I woke up in a minivan. I think it was a minivan. I was lying in the lap of a Ugandan man who was holding my hair out of my face. Tears and blood spotted the legs of his dark pants. A blurry vision of a white woman sitting in the passenger’s seat in front of us caught my eye.

“Hello?” I said. “Do you know my mom?”

“No,” she answered.

“Who are you people?”

“I’m an American missionary.”

“There’s been an accident,” said the man.

I don’t remember the collision. I don’t remember the bus stopping just inches from my body. Nor do I remember the mototaxi driver fleeing the scene or the people stealing my bag, my phone, my camera and even my earrings as I lay there in the middle of the road bleeding and unconscious. Even now, I can’t recall the face of the local man who swooped me in his arms, carried me to safety and begged a passerby to help him take me to the hospital. This—these inexplicable extremes—is Africa. And for better or worse, this is where I chose to live, and these are the people I’ve committed my life to help. When I started at Xavier, I was a dual marketing and accounting major with dreams of working for a large corporation. At the end of my freshman year, though, I saw a poster in Alter Hall about a service learning semester in Nicaragua. The students were presenting a slide show about their experiences. I attended. And I was horrified. Street kids sniffing glue, malnourished children playing games at a nutrition center before they would be fed their only meal in a day, 6-year-olds begging on the street for the equivalent of a few cents. It changed me.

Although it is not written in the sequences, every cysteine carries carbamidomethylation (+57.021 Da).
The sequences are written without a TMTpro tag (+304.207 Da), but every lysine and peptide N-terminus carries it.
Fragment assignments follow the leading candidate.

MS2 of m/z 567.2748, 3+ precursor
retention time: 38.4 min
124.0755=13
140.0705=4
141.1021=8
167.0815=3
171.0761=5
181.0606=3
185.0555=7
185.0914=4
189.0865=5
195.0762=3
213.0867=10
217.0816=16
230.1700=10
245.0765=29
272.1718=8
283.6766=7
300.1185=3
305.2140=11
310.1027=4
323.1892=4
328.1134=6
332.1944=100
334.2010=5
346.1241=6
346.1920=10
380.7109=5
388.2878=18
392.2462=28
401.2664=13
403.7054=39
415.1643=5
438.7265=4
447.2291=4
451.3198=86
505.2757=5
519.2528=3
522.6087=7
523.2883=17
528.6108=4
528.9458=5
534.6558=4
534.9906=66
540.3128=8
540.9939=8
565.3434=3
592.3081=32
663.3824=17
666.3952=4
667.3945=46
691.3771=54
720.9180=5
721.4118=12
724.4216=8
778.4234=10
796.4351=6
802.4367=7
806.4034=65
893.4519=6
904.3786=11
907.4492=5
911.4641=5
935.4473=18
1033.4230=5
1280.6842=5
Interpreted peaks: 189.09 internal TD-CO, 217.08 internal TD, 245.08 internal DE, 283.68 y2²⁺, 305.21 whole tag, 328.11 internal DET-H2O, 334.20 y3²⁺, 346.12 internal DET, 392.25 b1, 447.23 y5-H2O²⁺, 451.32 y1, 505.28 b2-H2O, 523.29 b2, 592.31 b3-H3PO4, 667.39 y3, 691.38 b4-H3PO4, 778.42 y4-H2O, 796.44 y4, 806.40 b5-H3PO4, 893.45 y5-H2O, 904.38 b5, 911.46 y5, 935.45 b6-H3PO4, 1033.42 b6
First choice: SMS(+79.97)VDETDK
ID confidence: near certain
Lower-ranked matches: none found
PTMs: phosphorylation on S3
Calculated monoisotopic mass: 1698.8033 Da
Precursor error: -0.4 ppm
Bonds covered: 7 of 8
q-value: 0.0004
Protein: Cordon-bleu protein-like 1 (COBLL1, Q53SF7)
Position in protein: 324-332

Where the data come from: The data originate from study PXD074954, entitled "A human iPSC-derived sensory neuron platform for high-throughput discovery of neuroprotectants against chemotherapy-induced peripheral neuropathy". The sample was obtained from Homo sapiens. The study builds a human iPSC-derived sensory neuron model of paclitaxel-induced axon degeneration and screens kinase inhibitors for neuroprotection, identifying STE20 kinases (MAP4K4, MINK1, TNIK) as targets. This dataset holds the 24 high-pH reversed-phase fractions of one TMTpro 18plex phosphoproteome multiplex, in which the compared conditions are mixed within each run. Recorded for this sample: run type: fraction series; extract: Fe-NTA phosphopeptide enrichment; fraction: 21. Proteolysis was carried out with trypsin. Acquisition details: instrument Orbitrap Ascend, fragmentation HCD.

I was accepted into the next service learning semester, and the reality was more desperate than the photos. I volunteered in a relocation camp that housed Nicaraguans displaced by Hurricane Mitch. They lived in plastic shacks, cardboard shanties, corrugated metal homes, many without running water or electricity. Prostitution was a main source of income for any woman over the age of 12. Aggression and anger resulted in repeated instances of domestic violence. Kids were sent to the streets to sell chewing gum or tortillas rather than attend school. My job at a preschool, I think, was to provide some kind of hope, some kindness and maybe a lesson or two to children and their families in the neighborhood.

I continued to study about gross human rights violations, and as I learned more about the world, I began to understand that a huge number of human rights violations occurred on a continent that receives a lot of media attention, but not as much aid or conflict management as it needs: Africa.

If I wanted to be an expert on developing world politics and rights violations, I needed to feel what it was like, to talk to the people, to live the life, to immerse myself into the culture.